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Egyptian High Court
Egyptian High Court of Justice in Cairo

Women are still discriminated against concerning access to judicial jobs. Solutions to this discrimination include the strict application of the rule of law.

In my November 2020 contribution to Enheduanna titled, “10 Years Since the Revolution: Why Ending Discrimination Against Women in the Egyptian Judiciary Is Still Slowing?”, I explained that the 2014 post-revolutionary Egyptian constitution provides women the right to appointment to judicial bodies. Nevertheless, Egyptian women are still discriminated against when it comes to access to judicial jobs. The Egyptian Judiciary consists of the Ordinary Courts System (starting with an appointment in the Public Prosecution as the normal way to be promoted to a judge within an ordinary court), and the Administrative Courts System (starting with an appointment in the State Council as the normal way to be promoted to a judge within an administrative court). Women are still not allowed to join either the public prosecution or the State Council. The only exception is the political rather than legislative practice, which began under Mubarak, of nominating a few women as judges to the ordinary courts every year through presidential decree. The State Council did not follow this practice, to the extent that one of its courts declined a case brought by a young female lawyer claiming her right to be appointed as a judge, giving exhaustive reasons for why women cannot work as judges.

This year, to commemorate International Women’s Day on March 8th, President Abdel Fattah El Sisi directed the Minister of Justice to coordinate with the Supreme Judicial Council to allow women to join the public prosecution and the State Council. In response, the State Council announced that it welcomes having female judges. Some argue that Sisi’s direction of the judiciary disregards its independence, but this is beyond the scope of this paper. One cannot deny that the State Council's declaration is a positive step towards women's empowerment in the Egyptian judiciary, however a deeper look into the said declaration reveals that it does not represent much of an achievement.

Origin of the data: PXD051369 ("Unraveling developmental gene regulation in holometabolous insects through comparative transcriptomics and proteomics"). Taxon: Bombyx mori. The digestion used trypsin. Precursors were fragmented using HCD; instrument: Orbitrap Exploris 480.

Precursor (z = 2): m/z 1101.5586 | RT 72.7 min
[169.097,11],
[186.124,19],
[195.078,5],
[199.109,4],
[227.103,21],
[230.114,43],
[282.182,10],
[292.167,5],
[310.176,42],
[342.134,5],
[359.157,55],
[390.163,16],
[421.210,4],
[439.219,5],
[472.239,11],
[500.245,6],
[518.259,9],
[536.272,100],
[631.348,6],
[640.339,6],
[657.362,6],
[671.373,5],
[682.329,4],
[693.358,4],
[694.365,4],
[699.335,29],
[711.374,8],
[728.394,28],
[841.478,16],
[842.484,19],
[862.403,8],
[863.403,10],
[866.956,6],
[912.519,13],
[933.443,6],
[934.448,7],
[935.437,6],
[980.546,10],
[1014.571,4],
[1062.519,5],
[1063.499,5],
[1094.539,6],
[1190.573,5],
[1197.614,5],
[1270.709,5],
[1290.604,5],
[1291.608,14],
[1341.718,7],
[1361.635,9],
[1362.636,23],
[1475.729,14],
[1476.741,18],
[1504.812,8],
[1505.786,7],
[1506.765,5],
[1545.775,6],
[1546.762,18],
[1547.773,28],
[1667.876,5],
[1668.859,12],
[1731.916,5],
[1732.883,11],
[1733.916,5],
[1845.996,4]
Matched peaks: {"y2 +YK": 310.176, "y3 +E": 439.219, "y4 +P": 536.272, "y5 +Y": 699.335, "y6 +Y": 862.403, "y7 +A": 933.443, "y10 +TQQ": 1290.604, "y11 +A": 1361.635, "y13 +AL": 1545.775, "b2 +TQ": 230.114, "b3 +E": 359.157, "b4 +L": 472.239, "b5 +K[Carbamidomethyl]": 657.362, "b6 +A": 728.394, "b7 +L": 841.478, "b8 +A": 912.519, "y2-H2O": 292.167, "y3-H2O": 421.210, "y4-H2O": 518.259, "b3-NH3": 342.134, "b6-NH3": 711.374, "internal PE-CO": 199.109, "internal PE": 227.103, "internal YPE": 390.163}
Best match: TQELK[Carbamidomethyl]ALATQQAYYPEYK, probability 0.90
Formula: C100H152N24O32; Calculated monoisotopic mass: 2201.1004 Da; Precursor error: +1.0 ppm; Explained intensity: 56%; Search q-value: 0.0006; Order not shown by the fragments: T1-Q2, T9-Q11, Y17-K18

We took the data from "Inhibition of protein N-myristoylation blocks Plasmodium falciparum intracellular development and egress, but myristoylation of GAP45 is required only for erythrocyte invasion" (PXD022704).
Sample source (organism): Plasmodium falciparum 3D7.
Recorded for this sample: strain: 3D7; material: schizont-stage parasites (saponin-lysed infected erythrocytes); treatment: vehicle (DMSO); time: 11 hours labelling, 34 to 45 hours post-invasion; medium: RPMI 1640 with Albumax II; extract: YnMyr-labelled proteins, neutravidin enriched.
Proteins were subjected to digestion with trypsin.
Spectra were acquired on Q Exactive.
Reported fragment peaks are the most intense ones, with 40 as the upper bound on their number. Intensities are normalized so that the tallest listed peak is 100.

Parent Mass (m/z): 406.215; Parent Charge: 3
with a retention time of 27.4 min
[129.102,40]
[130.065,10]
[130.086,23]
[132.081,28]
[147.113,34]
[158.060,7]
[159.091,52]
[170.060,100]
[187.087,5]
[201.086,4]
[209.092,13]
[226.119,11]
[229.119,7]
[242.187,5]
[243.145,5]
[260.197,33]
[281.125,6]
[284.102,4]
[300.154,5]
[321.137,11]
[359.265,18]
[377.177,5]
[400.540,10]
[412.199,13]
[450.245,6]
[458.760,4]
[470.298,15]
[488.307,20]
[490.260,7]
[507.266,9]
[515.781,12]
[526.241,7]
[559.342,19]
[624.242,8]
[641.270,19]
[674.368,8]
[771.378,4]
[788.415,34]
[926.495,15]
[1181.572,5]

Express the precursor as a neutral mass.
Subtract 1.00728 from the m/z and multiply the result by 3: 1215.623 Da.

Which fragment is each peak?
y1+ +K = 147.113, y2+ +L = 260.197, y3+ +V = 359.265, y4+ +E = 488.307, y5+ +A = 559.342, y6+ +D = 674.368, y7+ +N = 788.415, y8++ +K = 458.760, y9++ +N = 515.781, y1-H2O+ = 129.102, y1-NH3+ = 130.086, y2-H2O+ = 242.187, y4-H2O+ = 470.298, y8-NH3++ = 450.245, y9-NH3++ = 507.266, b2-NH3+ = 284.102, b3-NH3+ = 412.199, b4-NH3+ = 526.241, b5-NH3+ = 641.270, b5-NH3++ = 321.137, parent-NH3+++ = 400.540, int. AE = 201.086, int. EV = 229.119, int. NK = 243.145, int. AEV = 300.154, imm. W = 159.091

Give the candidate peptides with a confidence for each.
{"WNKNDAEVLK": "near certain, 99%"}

First, the declaration allows women to access the State Council on an exceptional basis, in the same way as the ordinary courts system, as explained above. In other words, women cannot apply, like their male peers, for judiciary posts within the State Council by normal means. Only women from the Administrative Prosecution and the Egyptian State Lawsuits Authority are nominated for the said judicial positions. The Administrative Prosecution runs investigations in civil servants' affairs and issues disciplinary sanctions, while the State Lawsuits Authority represents the state in its lawsuits, either as a claimant or as a defendant. These two entities are not judicial institutions since they do not perform an actual judicial function.

Second, the requirements to transfer women to judicial positions at the State Council are rigorous and discriminatory to the extent that such transfers hardly ever happen. Assigned women must score higher in their exams than is required for men nominated for the same position.

Third, women must pass a personal interview before the competent committee in the State Council, which expands the nominating authorities’ huge discretionary power with no clear appointment criteria.

Accordingly, my conclusion remains unchanged despite Sisi’s March 8th announcement. Appointing women to the Egyptian judiciary by way of exception results in a minimal number of female judges compared to their male peers. For instance, the number of women judges in the ordinary courts system is around 66 among more than 16,000 overall, meaning that women make up only 0.5 percent of the total number of judges. Also, directing the judiciary to appoint women as judges on an exceptional basis does not mean that discrimination against women in the judiciary is resolved. Women are still discriminated against concerning access to judicial jobs. Solutions to this discrimination include the strict application of the rule of law. Overriding defective social norms on this issue will gradually transform cultural and social practices that often stand in the way of applying the rule of law. Indeed, Islamic history includes many women scholars writing commentaries on the Qur’an, interpreting Islamic laws, and issuing fatwas. Let these historical examples lead the way.

About the Author

Radwa Elsaman

Radwa Elsaman

Visiting Scholar at Boston University School of Law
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